So they would have kind of wanted the hairless ones to stay the same way wolves kind of moved in with men. They threw things away the dogs came and they ate so the dogs figured out if they stayed there they could get food.
At the same time they guarded and they alerted when there was things of danger in the jungle. So it became a very cooperative relationship. When they first came out they would have been in general a more medium-sized dog.
So either what we call now a large mini or maybe a small standard. Over time, because they did start to make use of the dogs being there, they kept the smaller ones for village dogs, they would have been the ones that we call, pot dogs, they would have eaten them in times when they couldn’t find food.
They also put them in the bed with the babies ’cause they’re warm and it keeps you company. Same thing with sick people when you don’t feel good there’s nothing like having a dog with you. And they kept the bigger ones to work with them and travel with them. Indigenous people survived by trade.
So you went from the inland, you know the compounds there, to the sea to trade for fish or shells and those dogs accompanied you in probably pretty good-sized packs. So they hunted with them. They’ll run game, you got to see mine do that.
They were protection in a large pack, they would warn if something was coming. You could give them as gifts because that’s something indigenous people do, they gift when they stay with people. So there’s nothing bigger that you could give as a guide to the afterlife, so you could gift them.
If you got hurt and you didn’t have food you could kill a dog and eat it, but it would have protected you from anything that might have preyed on you during your injury, you know, or being incapacitated. So eventually, yes, they all came to have purposes.
The bigger ones traveled with the runners and they would have been used for guard dogs and the smaller ones for more in the village.
The difference between modern breeding is that we are trying to make them fit into a standard which is the blueprint for dogs. So there is a standard and we all try to breed to match that. Where the dogs in the jungle wouldn’t have been put in any kind of direction.
So they might have been a little bit more coarse, or a little bit heavier in body. We’re not really sure, we can only go by the bones that we’ve seen in the digs.
I think probably the wild Xolo had to have a lot of cunning and we see that in our breeds, but it isn’t like it would have been in the jungle, you wouldn’t have been able to survive unless you were cookin’ all the time, everything was working. Some of the dogs, I don’t know if you noticed, will use their ears.
They will turn them back and forth and they can put them completely flat or they’ll throw them all the way up in a pricked ear. Those ears worked in the jungle kind of like a satellite.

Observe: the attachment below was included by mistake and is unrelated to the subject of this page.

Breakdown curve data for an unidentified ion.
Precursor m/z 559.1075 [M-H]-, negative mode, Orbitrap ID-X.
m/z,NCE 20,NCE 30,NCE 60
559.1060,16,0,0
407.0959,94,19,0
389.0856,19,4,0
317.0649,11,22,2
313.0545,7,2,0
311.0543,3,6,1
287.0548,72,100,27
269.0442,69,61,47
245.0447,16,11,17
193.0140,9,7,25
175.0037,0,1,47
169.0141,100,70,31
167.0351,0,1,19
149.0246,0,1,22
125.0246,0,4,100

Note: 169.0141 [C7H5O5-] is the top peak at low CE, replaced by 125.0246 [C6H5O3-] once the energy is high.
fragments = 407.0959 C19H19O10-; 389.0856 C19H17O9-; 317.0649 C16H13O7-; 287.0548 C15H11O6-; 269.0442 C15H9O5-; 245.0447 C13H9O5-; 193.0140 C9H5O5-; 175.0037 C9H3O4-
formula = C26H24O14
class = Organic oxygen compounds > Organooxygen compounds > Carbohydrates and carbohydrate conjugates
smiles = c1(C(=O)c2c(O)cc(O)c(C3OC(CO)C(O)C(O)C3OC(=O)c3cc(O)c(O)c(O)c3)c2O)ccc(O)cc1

You had to be able to hear if something was coming for you so you were still prey animal even though you were pretty good sized. Also, you needed all those senses to be able to chase smaller things.
So I think they probably would’ve been slightly more sturdy, like maybe a little bit heavier. Xolos didn’t have the run game like the Peruvian Inca Orchid has to actually get out and run something down, so I think they would have been a little heavier, maybe a little more, we say, funky, or coarse.
I think over time breeding to keep them all kind of uniform and stuff has made them maybe a little bit more elegant looking, possibly, but it kind of, we’re preservation breeders so we’re trying to keep them as true as what we can find in history.
Xolos were first recognized in the 1800s, I think it was in 1886 that the first little dog got a championship and they were known as Mexican Hairless.
And at that time the breed standard did not include the standard size, they only included minis and toys, range of size in there. And in the ’50s, ’40s or ’50s, the number was so low, and there was no interest in the breed, and there was just no breeders, probably because there was no bloodlines they just dropped them out.
So then it was up to the group that continued on interest in that breed to keep stud books, and to keep the records, and to try to find the old information on them…
And of course tons of history went in at that time to finding out what was happening in Mexico with them, what sizes did they have, what did their standards say, what do we know from history was the size of the dog.
So they were reintroduced in 2011 I think we got full recognition back into AKC.
The AKC standard calls for three sizes, the toy is 10 inches and up to, including, 14 inches, the miniature size, we call the minis, is 14 up to, and including, 18 inches, and the standard size is over the 18 and up to, and including, 23 3/4, at 24 they are to tall for the breed and that is a disqualification.
Primarily the reason we got into the breed, or at least I got into the breed, why there’s a Parent Club, was the hairless variety. A coated Xolo could be mistaken as something else and they have a very common look amongst street dogs in all countries. The pricklier look, the kind of wedge-shaped head, the rectangular body, and the short coat.
That’s very common anywhere you go in the world and you see street dogs they all sort of revert to that kind of look. Shows that there’s probably a lot of primitive breeds all mixed in there. When you breed Xolos you can breed hairless to hairless and you will still get coated Xolos.
And then if you breed coated to hairless you are definitely going to get hairless, I mean, coated Xolos. And if you go coated to coated you only get coated Xolos. Breading coated to coated kind of defeats the purpose of having a hairless breed, in my opinion, but it is allowed to do that.